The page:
There live a people who will never feel the sacrifices their forefathers made to fight for their freedom. They will never truly understand that only a short time ago their people were not citizens in the land of the free—they could be shipped off to an institution against their will, be arrested for going out in public or be barred from even applying for work.
These people will know, though, that it is their right as Americans to exist—to be a part of the fabric of American society.
They will demand employment, because the promise of America lies in the opportunity to improve life through hard work and dedication.
They will expect the right to use the buses, planes and trains that their money goes to support. And roads. And sidewalks.
They will shop in stores, sleep in hotels, play in parks, compete in sports and view the events in their hometowns.
They will communicate freely with other Americans, even with those whose voice they cannot hear and those who cannot hear their voice.
They will do these things because a document, a guarantee signed by the representatives of the people of America, promised them freedom. This paper, this sheath of independence, was signed, not on July 4, 1776; but on July 26, 1990. These people are the first generation to be protected by the Americans with Disabilities Act.
But in their lives, these people will not find everyone is a willing supporter of their right to co-exist.
There will be those in opposition. Those who point out that people with disabilities have not found their place in the job market despite the promises of the ADA, even as they bar them from homes and businesses. There will be others, still, who gather up the precious resources of our country and use them to build structures or develop programs for the many in a way that shuts out the few. These people do not believe that disability is a part of life, but an affliction cast on those more unfortunate than themselves. These people will be untouched by arguments that people with disabilities have families to support, to entertain, to travel with. Families that will not use their services if made inaccessible. They will exclude, not with hatred, but with naivety, with their belief that they are choosing not to follow an unjust law.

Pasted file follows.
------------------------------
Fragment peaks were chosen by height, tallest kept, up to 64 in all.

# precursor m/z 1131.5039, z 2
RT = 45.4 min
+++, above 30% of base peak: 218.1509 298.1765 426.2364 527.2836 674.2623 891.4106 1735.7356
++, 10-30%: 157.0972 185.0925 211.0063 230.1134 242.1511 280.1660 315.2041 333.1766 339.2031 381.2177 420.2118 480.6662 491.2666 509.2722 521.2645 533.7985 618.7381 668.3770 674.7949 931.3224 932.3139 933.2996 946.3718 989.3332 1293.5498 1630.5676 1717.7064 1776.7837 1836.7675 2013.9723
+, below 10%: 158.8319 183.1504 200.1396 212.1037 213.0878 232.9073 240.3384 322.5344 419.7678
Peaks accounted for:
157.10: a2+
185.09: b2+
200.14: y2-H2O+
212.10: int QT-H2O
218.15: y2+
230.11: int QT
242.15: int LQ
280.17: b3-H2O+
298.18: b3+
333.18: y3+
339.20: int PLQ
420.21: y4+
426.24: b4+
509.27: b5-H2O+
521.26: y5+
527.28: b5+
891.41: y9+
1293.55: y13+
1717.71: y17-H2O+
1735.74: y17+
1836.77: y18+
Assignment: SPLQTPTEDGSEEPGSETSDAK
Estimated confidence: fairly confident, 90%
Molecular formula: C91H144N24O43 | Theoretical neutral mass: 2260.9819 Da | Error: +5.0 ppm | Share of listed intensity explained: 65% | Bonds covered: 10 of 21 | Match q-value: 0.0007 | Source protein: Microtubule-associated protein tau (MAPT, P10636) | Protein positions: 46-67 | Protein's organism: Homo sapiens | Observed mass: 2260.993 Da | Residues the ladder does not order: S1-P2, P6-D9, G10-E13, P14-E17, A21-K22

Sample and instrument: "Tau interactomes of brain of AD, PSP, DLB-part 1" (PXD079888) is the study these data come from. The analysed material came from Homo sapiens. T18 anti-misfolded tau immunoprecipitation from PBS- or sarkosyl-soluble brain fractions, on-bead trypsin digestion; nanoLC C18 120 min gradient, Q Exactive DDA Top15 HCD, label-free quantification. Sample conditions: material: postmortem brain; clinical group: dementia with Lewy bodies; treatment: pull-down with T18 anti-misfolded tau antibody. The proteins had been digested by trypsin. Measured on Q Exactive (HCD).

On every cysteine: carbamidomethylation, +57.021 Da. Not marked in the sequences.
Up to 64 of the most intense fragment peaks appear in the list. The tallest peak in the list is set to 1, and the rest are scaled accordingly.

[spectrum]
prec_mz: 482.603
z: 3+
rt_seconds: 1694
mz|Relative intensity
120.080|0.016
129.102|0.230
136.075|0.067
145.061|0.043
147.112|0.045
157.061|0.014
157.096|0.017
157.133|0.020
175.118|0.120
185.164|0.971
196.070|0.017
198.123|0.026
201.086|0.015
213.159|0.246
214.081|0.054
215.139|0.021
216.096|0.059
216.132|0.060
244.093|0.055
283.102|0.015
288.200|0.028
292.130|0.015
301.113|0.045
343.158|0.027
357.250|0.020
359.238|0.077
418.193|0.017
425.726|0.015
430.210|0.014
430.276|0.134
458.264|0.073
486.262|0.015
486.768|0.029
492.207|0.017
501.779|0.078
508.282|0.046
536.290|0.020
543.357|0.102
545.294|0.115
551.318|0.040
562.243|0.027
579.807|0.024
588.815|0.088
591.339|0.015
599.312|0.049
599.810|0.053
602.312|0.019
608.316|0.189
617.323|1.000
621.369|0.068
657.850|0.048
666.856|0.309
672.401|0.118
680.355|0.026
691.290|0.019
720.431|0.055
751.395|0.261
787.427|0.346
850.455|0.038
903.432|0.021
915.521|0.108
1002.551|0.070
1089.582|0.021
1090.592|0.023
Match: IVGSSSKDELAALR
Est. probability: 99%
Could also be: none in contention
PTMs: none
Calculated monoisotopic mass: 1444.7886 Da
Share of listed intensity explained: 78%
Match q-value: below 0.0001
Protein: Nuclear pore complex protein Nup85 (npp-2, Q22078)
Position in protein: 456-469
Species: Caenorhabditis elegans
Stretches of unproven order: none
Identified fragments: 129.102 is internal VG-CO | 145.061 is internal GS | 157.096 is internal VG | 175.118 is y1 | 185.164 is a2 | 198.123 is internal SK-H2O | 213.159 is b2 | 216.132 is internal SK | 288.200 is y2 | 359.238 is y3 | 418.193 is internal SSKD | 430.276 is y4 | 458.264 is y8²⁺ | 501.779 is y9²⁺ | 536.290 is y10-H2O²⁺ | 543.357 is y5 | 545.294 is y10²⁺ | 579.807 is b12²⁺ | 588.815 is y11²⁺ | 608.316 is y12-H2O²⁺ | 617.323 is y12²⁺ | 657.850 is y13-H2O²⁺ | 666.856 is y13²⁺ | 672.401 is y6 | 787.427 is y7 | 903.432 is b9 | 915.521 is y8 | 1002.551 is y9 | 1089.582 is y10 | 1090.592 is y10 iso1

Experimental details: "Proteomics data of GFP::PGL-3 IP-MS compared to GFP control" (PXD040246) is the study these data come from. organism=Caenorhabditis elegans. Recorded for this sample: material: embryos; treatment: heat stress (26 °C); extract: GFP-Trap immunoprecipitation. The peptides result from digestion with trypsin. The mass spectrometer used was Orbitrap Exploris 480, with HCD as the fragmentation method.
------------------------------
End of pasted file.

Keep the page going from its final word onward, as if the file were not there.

The people of the ADA generation will have to be strong. They must realize that the ADA is not a floodwater that carried barriers away, but simply a bucket that must be constantly refilled to wash away the relics of injustice, prejudice, apathy and intolerance. A bucket filled with their own belief that as citizens of America they must not only bear the burden of the country’s demands, but must be allowed to reap the benefits of this great nation.
In Montana, we are preparing to celebrate the 20th anniversary of the passage of the ADA. We see the ADA as a paper, made not just of words and legal obligations, but as a symbol of the coming together of a great people. As a house becomes a home through the toil of those it shelters, so too has the ADA become something more than a law. It embodies the ideas, the vision of those who fashioned it.
And although it has done much, we must envision a future where it can do so much more. We will not cease to fashion a world in which we are true citizens, where our voices are the catalyst in our lives, where we shape our own destinies—where we are as free as our families and neighbors to choose our own paths.
Because the ADA is not a cheap gimmick to tug at heartstrings, but a cloak of independence as real as those of us who grew up wearing it. We stride into the world as adults demanding our freedom — our right to be citizens brave enough to continue the legacy of those who came before us.